A Dream So Big is told by Steve Peifer about the time that he and his family spent as missionaries in Africa. They had decided to go after their 3rd son was born, but unfortunately only was able to live for 8 days due to a chromosomal condition. The Peifers were aware of this condition during wife Nancy’s pregnancy but chose not to abort their son and instead hope for the best and put it into God’s hands.
Steven and Nancy spent a year as dorm parents at a boarding school in Kenya. Their sons, Matthew and JT went along as well. It is heartbreaking to hear about the situations that are going on in Kenya and how excited they get to receive what anyone in America would consider “next to nothing”. There are fees for the children to go to school and most parents can not even afford food for their family (and even then most eat only 1 meal a day) let alone to have any money left over to send their children to school. Without an education, it will be hard for these children to have many opportunities to advance.
They also visited orphanages and delivered meals to nearby neighborhoods. The stories they tell make me want to figure out more ways to help. (I sponsor a child in Africa – Sierra Leone – through World Vision). Their church back home sent them lots of care packages to distribute and then had to deal with bartering with those who had the packages in order to be able to pick them up. A lot of times they asked for ridiculous amounts of money for the packages and Steve would have to figure out ways to get them to come down in their prices so that the supplies could be used for the children.
After spending a year, it was clear that the family wanted to go back at some point, but Steve had landed a pretty good job and decided to stay in America and work. He then had a moment in Vegas where he decided that he should be back in Africa and the family decided to go back this time for four years!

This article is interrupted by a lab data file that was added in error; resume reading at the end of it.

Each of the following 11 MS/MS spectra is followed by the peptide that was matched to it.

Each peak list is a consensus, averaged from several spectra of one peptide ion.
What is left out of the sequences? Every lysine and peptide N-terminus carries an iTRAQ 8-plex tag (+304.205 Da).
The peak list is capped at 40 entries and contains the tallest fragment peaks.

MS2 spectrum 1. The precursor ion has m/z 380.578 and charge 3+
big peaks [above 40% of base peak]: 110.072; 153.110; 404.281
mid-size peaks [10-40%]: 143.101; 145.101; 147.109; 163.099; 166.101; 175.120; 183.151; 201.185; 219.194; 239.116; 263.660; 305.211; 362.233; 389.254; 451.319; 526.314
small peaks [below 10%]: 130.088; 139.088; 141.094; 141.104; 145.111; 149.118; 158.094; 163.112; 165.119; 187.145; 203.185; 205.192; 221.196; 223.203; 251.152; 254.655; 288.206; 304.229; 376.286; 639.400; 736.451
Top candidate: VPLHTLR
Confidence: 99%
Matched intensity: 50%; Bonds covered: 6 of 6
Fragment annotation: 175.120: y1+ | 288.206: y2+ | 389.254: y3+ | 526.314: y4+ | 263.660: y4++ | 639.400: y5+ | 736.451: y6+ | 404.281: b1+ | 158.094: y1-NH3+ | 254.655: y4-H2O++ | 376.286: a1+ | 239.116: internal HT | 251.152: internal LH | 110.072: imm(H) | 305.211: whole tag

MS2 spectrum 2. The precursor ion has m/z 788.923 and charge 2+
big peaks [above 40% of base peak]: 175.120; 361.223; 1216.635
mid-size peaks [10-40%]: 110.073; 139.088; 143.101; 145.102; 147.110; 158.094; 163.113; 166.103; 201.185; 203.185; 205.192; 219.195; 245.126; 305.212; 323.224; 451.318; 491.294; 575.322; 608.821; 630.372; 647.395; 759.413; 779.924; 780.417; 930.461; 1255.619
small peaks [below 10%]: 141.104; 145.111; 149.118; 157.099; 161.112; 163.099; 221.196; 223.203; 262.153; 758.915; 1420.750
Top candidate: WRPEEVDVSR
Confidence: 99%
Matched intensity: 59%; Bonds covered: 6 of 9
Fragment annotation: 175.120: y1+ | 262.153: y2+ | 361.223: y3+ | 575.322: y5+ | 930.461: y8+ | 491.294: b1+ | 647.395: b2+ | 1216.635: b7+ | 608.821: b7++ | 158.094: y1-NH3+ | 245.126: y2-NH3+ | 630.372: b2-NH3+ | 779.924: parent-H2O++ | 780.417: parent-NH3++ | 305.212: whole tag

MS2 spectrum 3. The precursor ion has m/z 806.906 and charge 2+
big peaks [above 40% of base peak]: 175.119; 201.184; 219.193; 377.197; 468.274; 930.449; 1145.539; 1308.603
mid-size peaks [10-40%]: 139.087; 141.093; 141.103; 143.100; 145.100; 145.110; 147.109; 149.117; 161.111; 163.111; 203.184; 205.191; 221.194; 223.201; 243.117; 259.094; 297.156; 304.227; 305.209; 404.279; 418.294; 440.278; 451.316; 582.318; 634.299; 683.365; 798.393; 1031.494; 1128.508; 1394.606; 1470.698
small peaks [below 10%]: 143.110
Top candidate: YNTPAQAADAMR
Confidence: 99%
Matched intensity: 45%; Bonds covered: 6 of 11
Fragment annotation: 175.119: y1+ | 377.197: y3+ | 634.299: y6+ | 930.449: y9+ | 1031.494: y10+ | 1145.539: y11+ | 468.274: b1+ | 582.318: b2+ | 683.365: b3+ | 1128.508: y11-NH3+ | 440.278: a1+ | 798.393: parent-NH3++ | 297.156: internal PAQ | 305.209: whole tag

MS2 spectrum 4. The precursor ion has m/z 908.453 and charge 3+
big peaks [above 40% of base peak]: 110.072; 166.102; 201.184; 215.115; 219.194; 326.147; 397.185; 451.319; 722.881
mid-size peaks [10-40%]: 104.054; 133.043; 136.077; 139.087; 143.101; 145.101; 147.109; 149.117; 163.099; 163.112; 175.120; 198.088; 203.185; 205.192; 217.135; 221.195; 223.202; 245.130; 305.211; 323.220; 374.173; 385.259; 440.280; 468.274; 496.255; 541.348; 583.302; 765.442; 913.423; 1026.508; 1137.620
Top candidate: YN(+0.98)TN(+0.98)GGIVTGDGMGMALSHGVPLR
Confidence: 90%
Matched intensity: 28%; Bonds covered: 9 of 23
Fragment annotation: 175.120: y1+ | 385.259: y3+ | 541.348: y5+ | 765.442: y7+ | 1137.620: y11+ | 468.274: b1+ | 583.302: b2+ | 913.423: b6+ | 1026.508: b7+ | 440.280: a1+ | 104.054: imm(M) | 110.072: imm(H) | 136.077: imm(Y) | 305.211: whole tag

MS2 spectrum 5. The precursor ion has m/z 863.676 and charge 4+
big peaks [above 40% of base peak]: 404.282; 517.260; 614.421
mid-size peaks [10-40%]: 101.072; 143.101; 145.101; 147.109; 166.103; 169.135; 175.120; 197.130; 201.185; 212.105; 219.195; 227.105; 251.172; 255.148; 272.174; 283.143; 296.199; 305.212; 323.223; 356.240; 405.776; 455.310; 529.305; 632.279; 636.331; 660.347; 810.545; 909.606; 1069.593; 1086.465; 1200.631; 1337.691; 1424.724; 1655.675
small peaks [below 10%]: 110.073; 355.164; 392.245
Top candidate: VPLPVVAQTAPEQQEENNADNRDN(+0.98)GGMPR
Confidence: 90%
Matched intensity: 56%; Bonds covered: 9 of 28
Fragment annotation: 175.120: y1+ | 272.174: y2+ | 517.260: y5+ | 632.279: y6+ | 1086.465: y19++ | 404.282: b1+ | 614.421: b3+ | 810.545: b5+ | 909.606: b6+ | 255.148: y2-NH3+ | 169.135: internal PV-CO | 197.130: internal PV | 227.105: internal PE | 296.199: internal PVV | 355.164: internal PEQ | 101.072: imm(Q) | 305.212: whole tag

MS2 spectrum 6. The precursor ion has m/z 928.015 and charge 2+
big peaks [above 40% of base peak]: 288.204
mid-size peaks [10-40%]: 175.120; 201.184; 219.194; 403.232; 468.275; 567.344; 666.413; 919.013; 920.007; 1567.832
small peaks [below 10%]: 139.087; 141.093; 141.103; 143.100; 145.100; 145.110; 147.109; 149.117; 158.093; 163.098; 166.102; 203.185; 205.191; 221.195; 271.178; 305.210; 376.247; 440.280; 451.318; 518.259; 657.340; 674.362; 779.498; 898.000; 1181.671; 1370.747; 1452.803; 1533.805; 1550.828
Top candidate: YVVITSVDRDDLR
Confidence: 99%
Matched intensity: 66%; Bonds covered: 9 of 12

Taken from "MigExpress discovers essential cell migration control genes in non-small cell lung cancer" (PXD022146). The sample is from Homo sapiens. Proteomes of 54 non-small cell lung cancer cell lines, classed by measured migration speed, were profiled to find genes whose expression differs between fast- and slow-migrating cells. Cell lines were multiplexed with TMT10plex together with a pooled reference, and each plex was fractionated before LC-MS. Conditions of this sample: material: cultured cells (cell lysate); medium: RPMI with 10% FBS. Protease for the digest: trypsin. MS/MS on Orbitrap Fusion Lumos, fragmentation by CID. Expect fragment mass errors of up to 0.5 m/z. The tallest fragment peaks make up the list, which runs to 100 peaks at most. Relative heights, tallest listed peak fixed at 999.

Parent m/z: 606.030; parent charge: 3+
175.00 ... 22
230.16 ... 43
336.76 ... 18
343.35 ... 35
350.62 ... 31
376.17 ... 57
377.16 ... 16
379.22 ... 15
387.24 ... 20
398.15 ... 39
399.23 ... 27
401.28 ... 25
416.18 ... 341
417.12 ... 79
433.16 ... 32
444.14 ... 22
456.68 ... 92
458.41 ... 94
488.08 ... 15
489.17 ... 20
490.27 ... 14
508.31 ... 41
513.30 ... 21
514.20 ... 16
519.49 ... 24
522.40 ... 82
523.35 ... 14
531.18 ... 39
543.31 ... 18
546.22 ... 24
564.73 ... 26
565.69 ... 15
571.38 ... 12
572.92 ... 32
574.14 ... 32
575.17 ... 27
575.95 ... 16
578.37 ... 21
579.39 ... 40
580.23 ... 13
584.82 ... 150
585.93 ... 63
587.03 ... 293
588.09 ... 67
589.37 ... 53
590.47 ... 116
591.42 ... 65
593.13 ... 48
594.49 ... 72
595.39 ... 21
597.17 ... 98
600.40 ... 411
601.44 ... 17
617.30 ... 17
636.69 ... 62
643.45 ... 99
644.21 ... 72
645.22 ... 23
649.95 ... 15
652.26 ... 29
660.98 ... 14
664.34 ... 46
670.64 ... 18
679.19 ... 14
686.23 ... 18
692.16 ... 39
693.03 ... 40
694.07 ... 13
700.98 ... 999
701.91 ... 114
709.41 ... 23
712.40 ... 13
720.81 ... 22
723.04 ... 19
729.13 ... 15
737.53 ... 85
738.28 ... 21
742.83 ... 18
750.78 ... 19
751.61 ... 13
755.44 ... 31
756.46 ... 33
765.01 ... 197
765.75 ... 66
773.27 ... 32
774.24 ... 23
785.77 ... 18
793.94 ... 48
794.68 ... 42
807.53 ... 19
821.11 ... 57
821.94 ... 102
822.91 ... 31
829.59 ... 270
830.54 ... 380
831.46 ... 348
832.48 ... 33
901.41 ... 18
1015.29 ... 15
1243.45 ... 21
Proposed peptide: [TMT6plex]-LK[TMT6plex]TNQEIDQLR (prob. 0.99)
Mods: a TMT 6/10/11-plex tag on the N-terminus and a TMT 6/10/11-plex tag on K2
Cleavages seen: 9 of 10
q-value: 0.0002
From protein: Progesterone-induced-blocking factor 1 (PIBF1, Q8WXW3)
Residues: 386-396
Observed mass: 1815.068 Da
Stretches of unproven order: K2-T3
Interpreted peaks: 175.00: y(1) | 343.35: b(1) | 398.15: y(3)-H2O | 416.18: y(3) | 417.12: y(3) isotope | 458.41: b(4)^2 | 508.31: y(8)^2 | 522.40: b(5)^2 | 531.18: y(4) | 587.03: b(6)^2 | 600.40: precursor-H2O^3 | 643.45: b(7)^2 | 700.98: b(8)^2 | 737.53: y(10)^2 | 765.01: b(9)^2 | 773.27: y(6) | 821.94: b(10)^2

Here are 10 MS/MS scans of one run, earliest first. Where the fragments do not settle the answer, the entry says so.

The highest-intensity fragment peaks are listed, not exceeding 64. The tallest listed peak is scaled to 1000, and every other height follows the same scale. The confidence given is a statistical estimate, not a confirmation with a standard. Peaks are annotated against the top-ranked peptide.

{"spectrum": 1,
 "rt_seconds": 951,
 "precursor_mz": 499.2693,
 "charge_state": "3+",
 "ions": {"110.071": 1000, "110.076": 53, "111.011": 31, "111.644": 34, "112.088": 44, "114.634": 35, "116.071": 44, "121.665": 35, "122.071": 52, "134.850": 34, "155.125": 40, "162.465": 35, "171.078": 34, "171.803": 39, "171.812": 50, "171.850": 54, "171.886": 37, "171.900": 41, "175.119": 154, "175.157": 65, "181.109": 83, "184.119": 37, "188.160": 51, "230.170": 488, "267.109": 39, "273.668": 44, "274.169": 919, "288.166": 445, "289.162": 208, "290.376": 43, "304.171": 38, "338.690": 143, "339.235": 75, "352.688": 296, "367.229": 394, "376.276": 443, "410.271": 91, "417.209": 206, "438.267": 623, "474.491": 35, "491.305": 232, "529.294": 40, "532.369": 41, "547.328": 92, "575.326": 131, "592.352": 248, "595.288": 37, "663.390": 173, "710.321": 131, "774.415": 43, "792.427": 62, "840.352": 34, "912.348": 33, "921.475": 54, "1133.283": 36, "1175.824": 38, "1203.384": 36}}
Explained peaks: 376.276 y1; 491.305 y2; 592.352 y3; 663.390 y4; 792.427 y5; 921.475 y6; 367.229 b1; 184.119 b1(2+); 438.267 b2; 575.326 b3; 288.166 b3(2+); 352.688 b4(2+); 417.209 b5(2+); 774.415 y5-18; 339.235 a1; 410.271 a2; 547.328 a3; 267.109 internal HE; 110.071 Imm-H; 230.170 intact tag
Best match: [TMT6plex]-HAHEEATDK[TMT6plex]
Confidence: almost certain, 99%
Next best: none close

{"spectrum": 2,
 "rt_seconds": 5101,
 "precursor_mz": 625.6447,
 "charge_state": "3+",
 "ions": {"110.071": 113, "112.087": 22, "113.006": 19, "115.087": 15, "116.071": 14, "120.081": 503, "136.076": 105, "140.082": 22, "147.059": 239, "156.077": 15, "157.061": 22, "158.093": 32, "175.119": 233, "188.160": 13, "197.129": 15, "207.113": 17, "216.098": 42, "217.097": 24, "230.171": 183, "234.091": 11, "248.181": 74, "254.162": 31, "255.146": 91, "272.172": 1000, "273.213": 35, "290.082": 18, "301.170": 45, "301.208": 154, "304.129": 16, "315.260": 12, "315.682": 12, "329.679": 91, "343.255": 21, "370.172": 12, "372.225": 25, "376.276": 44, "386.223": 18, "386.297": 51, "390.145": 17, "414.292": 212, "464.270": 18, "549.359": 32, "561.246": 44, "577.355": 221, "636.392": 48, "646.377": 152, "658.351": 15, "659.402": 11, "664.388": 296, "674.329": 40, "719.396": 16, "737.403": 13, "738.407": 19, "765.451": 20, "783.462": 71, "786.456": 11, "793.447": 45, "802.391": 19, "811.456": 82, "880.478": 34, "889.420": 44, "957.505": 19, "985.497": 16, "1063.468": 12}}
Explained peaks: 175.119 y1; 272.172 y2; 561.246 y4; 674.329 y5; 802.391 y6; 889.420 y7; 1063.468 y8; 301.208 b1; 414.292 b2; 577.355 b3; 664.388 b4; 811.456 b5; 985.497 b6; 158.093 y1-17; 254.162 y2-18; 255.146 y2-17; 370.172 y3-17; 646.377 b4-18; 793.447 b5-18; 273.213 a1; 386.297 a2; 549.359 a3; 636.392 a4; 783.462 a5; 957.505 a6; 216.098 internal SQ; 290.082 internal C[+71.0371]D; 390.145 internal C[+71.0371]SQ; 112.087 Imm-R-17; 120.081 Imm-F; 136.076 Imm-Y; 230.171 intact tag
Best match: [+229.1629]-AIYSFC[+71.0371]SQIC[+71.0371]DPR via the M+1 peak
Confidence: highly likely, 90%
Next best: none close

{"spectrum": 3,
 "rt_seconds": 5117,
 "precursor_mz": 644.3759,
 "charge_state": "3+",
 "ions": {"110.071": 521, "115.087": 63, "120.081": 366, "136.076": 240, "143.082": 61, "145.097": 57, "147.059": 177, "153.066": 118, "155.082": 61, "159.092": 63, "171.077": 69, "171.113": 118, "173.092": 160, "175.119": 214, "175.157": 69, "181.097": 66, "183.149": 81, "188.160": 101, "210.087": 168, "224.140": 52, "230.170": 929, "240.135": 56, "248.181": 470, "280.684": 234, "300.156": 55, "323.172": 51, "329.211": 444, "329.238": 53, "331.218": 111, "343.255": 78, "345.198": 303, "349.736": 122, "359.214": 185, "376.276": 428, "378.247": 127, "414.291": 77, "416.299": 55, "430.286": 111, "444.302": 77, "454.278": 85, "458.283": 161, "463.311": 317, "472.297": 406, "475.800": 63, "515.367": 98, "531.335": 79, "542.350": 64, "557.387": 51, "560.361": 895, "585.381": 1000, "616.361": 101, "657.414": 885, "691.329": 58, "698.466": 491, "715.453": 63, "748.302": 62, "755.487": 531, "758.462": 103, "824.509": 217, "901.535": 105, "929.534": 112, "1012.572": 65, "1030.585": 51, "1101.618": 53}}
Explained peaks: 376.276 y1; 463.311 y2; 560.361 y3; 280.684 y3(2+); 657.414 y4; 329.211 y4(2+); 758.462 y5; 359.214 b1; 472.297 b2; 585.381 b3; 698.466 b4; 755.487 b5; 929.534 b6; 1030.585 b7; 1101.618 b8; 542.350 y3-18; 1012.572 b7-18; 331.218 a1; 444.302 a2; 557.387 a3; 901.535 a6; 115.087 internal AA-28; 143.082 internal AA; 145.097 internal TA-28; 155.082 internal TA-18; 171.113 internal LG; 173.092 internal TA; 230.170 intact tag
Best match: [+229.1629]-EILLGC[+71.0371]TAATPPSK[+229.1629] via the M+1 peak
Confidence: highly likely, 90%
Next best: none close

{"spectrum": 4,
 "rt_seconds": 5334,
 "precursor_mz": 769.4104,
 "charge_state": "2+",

While back in Kenya, he and Nancy discussed how he had always wanted a daughter. They went to the local orphanage to see about finding a daughter and actually found twins – a boy and a girl – that they wanted to adopt. They started out fostering Katie and Ben and later ended up adopting them – on their son Stephen’s birthday. They definitely took it as a sign from God that this is what they were supposed to be doing.
Steve also set up a program to get food at schools for a year. He was able to raise enough money to provide a meal to all the students at several schools and it helped the community greatly. Kids were able to learn better with full bellies and not crying or about to faint becuase they were so hungry. He also worked on setting up computer labs at the schools too to help give the kids more skills they could use.
While this book took me forever and a day to read (it is just over 300 pages) I absolutely loved it. The things that this family has done, though they may seem insignifigant to some, had a HUGE impact over in Kenya and their son may have only lived for 8 days – but the impact that he had on his family’s life is responsible for the impact that they made over in Kenya. A truly inspiring story.
I received a free e-copy of this book from the publisher through NetGalley in order to write this book. I was not otherwise compensated.
About the Book
A Dream So Big is the story of Steve Peifer, a corporate manager who once oversaw 9,000 computer software consultants, who today helps provide daily lunches for over 20,000 Kenyan school children in thirty-five national public schools, and maintains solar-powered computer labs at twenty rural African schools. Steve and his wife, Nancy, were enjoying a successful management career with one of America’s high tech corporate giants during the dot-com boom of the 1990’s when, in 1997, he and his wife Nancy discovered they were pregnant with their third child. Tragically, doctors said a chromosomal condition left their baby ‘incompatible with life.’ The Peifers only spent 8 days with baby Stephen before he died. Seeking to flee the pain, Steve and Nancy began a pilgrimage that thrust them into a third-world setting where daily life was often defined by tragedy—drought, disease, poverty, hunger, and death. They didn’t arrive in the service of any divine calling, but the truth of their surroundings spoke to their troubled hearts. A short-term, 12-month mission assignment as dorm parents for a Kenyan boarding school turned this ordinary man into the most unlikely internationally recognized hero, and his story will inspire you to pursue similar lives of service.